There’s been a lot of activity and chatter around commercial items, Better Buying Power (BBP), and acquisition reform over the past few weeks. For me, it’s difficult to see these as mutually exclusive topics. The Government buys $60 billion of commercial items annually, through every agency and office. BBP and acquisition reform are not going to change that fact. In fact, the rule changes will increase the number and dollar value of commercial acquisitions. I want to focus on the interpretation and application of those rules – something I will do in more detail as the rules become final. For now, I’ll share the latest updates.
Just yesterday, the Washington Business Journal posted “Want to sell your commercial product to DoD? It might get harder,” by Stan Stolloway that sumarizes all of the issues:
- Commercial item determinations are critical (not in the weeds)
- Many DoD officials have the decision tree upside down and use a “weapons systems’ aperature”
- An item’s cost or price structure has absolutely nothing to do with its status as a commercial item
- Creating a cadre of commercial item specialists under the direct control of those causing the current harangue will not solve the problem – we need a separate and unbiased group
- DoD wants more competition and increased technological capabilities, hence more commercial companies and items
- The Pentagon effectively wants to add layers of bureaucracy to the process while still claiming a goal of reducing compliance costs
On March 31, Reuters reported “Pentagon shifts approach to speed up commercial buying,” with Shay Assad conceding that commercial item determinations were taking “far too long” to process (as long as nine months), and set a new target of 10 business days. My experience, and the feedback of others, is that Contracting Officers get the decision tree of commercial items and cost-or-pricing data inverted. The first decision is whether or not something is a commercial item. The outcome of that determination will guide the contract type, submission of cost or pricing data, intellectual property rights, and other terms and conditions.
On March 27, Government Executive reported Rep. Mac Thornberry’s bill in “House Defense Acquisition Reform Plan Seen as Step in the Right Direction.” Thornberry stated, “The acquisition system is slow and cumbersome, delivering vital equipment years late that underperforms and is difficult and costly to maintain. His bill addresses four broad areas: the workforce, acquisition strategy, streamlining the chain of command, and thinning out reporting requirement and paperwork.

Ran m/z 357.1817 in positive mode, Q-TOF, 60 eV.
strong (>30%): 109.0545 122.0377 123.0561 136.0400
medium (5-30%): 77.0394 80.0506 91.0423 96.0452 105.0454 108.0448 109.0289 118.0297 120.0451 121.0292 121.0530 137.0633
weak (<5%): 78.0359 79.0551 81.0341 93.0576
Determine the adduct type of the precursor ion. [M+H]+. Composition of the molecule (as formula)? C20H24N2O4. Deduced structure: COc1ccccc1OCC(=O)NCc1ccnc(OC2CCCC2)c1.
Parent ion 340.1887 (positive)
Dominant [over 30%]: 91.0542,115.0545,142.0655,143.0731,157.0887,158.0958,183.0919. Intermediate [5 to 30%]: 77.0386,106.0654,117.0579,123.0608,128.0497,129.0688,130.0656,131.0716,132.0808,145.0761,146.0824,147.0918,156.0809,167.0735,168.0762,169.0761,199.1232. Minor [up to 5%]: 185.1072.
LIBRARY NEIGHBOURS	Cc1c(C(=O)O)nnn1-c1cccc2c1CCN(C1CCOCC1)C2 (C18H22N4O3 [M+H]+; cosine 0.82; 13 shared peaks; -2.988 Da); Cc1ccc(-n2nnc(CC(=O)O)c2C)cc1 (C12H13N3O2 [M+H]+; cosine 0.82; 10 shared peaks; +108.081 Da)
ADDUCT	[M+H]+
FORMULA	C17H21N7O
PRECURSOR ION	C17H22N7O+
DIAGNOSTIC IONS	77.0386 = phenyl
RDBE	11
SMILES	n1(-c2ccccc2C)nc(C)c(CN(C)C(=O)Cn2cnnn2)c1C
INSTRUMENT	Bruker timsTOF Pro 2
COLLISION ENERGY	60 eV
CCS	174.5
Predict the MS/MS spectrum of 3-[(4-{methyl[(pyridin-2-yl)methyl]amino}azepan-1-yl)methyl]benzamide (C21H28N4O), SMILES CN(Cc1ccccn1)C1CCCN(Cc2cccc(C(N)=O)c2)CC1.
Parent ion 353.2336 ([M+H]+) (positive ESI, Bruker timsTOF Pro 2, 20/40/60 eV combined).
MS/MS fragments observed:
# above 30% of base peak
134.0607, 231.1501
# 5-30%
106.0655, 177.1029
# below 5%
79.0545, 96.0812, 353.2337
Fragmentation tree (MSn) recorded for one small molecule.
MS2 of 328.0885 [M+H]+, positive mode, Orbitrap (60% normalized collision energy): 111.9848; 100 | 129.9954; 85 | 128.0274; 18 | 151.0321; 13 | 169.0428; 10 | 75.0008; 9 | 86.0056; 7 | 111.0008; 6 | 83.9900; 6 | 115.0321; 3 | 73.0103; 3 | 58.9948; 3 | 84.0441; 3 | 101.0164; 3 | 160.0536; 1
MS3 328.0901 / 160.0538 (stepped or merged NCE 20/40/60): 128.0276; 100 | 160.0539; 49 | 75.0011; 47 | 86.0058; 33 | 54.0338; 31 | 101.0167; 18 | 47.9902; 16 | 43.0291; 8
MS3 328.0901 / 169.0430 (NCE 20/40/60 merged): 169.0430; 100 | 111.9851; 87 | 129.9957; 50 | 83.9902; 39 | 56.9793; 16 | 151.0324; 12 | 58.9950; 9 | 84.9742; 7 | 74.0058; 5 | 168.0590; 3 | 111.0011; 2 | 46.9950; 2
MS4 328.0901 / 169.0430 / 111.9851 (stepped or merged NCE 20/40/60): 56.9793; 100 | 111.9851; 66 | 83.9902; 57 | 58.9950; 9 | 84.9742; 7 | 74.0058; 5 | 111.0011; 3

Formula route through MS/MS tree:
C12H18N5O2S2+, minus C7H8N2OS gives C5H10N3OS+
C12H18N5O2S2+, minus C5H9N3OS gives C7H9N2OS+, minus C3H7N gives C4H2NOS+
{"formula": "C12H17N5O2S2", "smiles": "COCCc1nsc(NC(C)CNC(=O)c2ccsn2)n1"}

In the midst of all of this, OFPP Administrator Anne Rung continues her “Ambitious plan to reshape federal contracting” through category management, new digital tools, and data-driven decisions. Category management has experienced mixed results in the private sector with some questioning its effects on small businesses and other government initiatives.
On March 20, Washington Technology reported “GSA launches review of contracts for commercial items,” identifying 15 areas where it thinks contracts for commercial items are inconsistent with federal law. I see this as a step in the right direction toward administrative clarification of T&C – an area where my clients often spend months negotiating contracts. While negotiations often involve scope, SOW, or technical specifications, my experience is that protracted negotiations are centered around T&C, particularly intellectual property.
On March 4, GSA announced a “Proposed Rule on Transactional Data Reporting.” Since GSA contracts and items are arguably commercial in nature (see article above), this means potentially more data reporting for GSA contract holders. Essentially, the Government wants to ensure they are receiving the best price for any item or service they purchase. The new reporting would require contractors to submit sales data on other qualifying contracts and transactions.
Keep your eyes and ears open, new releases of BBP 3.0 addressing cyber security, and the Commercial Item Handbook are expected in the coming days. I’ll keep you posted!
In the meantime, if you have questions about the acquisition of commercial items in your contracts, let’s talk!